August Strindberg's A Dream Play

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August Strindberg's A Dream Play

August Strindberg wrote A Dream Play in 1901, a time in which women had few rights and a long road yet to travel in the fight to acquire equal rights with men. Given that Strindberg himself was a notorious misogynist, it is interesting to analyze the presentation and evolution of A Dream Play’s principle character: Indra’s Daughter. She travels from “the second world [and into] the third” (147, 17) by accident, but enters with optimism and faith in finding happiness in the human world. As she ventures further and further into the realm of human experience, not only does she not find happiness, but she finds that the tenacious desperation of humans is contagious, and that they have brought her to their own level of misery. Her only available course of action is to rid herself of their gloom and return to the heavens, but Strindberg weaves an ambiguous ending. As a woman, he may have been insinuating that she could not solve the problems of humanity and chose to abandon it instead, behavior which he may have considered to be typical of females. On the other hand, the image of the chrysanthemum blooming on the burning castle could be a symbol of hope, an affirmation that the Daughter has once again achieved her divinity and will come to the aid of the race she has seen suffering so profoundly.

Strindberg added the prologue of the play in 1906, prior to the first production of A Dream Play in 1907. It introduces the characters of Indra and his Daughter in a context that help to explain the consequent action of the play – it is made clear that Indra is a God, and we are shown how his Daughter falls into the lower world. She lacks any knowledge of this world, and in being completel...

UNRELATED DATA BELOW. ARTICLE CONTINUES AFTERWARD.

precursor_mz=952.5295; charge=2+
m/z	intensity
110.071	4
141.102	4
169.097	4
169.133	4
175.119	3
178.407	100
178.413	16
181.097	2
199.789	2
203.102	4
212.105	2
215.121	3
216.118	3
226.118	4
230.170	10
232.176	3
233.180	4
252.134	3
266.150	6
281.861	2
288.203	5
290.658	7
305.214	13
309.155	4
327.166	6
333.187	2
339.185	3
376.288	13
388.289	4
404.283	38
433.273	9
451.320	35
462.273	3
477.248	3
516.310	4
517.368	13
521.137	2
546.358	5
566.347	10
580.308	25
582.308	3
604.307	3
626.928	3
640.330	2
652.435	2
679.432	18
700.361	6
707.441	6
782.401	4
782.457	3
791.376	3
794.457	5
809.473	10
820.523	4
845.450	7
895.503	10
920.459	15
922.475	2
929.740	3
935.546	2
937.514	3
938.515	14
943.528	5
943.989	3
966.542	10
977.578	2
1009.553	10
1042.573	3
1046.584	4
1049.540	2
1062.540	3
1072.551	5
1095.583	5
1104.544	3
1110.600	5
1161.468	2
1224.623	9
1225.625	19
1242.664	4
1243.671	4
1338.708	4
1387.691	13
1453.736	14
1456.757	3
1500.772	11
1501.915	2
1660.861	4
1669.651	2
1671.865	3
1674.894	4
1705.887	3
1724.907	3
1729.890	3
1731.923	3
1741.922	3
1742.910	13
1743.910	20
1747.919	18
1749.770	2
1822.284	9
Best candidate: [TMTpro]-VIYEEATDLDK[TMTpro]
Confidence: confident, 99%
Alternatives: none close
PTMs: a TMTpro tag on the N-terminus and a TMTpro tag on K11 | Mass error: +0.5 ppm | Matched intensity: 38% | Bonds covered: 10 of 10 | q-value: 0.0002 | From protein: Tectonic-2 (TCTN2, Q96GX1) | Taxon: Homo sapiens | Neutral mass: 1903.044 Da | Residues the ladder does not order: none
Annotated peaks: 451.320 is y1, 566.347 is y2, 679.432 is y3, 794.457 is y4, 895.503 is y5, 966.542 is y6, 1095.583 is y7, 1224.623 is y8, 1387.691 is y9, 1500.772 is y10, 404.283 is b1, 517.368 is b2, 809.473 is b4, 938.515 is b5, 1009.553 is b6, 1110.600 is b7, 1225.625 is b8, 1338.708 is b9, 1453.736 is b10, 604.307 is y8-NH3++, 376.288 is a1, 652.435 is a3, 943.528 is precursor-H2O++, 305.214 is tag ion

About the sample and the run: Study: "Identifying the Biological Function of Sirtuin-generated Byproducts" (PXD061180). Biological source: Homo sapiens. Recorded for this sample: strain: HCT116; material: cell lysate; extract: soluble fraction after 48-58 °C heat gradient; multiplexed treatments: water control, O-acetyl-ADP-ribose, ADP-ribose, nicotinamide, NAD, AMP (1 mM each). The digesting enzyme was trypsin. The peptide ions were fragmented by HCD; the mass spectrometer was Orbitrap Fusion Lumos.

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...piness, because it is the fear of happiness. When the Daughter searches for the only two happy people in the resort, she finds the newlyweds, who are “so happy [they] want to die,” (161, 1248) because “’There lives within the very flame of love a kind of wick or snuff that will abate it.’” (161, 1250-1251) What Strindberg ends up blaming for all the inequality and unhappiness, through the mouth of the Lawyer, is society. “Something’s wrong. Anyone can see that. People aren’t so bad. It’s just that- (…) The system. The organization.” (164, 1494-1497) The Daughter recognizes the Poet as being a force with the potential to work to change society, and their association with each other from that point on marks both the fact that she has given up on the majority of mankind, but also that she has found the one element of humanity in which she finds the most value.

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